Technical University of Denmark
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Example data set for Jupyter notebook

posted on 2024-06-13, 11:57 authored by William Bang Lomholdt, Thomas Willum HansenThomas Willum Hansen, Jakob SchiøtzJakob Schiøtz

High-resolution transmission electron microscopy (HRTEM) is an important technique for investigating nanoparticles at atomic resolution. One drawback is that the intense electron beam required for sufficient electron signal can be harmful for the sample. Lowering the electron beam intensity (electron dose rate) can cause less damage to the sample. However, the latter can result in images drowning in noise. Novel techniques applying neural networks in machine learning can be applied to detect events during a series of HRTEM images recorded at low electron dose rate.

To assist the machine learning approach, novel signal-to-noise ratio (SNR) models are applied to series of HRTEM images at varied electron dose rates. Furthermore, a novel approach of structural similarity index measurement (SSIM), where each frame is compared to an adjacent frame, is applied to the HRTEM image series.

The HRTEM image series consist of .dm4 files for each point in time. All files are compressed into a folder (.zip). The dataset provided is an example of 50 frames, each recorded at 0.2 s exposure time, at a fixed dose rate.

Obtaining SNR and SSIM values of the HRTEM image series is done using Jupyter notebooks. An example of such is obtainable at a GitLab repository:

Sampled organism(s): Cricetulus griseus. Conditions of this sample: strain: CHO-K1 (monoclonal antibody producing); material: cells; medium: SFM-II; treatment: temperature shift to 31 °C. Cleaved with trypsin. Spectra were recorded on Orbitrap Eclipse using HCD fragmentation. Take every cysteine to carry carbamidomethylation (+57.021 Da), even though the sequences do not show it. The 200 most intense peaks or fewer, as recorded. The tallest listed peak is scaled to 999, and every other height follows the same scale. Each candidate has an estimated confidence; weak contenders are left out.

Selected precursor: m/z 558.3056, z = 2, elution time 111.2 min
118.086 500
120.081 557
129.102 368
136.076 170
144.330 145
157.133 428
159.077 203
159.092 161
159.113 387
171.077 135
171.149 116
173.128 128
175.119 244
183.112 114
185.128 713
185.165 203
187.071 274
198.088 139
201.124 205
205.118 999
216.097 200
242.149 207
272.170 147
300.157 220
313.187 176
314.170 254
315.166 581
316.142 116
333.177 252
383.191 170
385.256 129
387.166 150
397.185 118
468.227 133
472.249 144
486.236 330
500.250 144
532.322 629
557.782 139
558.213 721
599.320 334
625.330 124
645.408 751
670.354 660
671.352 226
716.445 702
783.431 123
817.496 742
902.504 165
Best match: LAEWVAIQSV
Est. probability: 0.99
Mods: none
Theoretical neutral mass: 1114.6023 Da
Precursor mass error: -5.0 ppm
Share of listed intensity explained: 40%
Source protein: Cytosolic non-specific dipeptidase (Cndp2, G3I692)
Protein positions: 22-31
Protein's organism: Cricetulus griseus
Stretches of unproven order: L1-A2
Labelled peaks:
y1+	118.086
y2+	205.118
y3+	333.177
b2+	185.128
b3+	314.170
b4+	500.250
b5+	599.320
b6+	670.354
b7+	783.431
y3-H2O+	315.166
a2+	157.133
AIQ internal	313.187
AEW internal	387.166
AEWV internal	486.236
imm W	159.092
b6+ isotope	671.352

The Jupyther notebook loads the individual .dm4 files into a stack. Using a specific package called HyperSpy, the user can browse through the series and subsequently extract data from selected areas used for the SNR and SSIM. The Jupyter notebook exports the data into data sheets (.csv), which can be loaded into other scripts for further treatments. Finally, the script can also export the data as a video (.mp4 and .gif) at a specified frame rate.

The main work referring to the Jupyter notebook and dataset is a recently accepted article: W. B. Lomholdt, M. H. L. Larsen, C. N. Valencia, J. Schiøtz and T. W. Hansen, "Interpretability of high-resolution transmission electron microscopy images", Ultramicroscopy, vol. 263, 2024, pp. 113997,


Machine-learning assisted atomic-resolution electron microscopy

Danish Agency for Science and Higher Education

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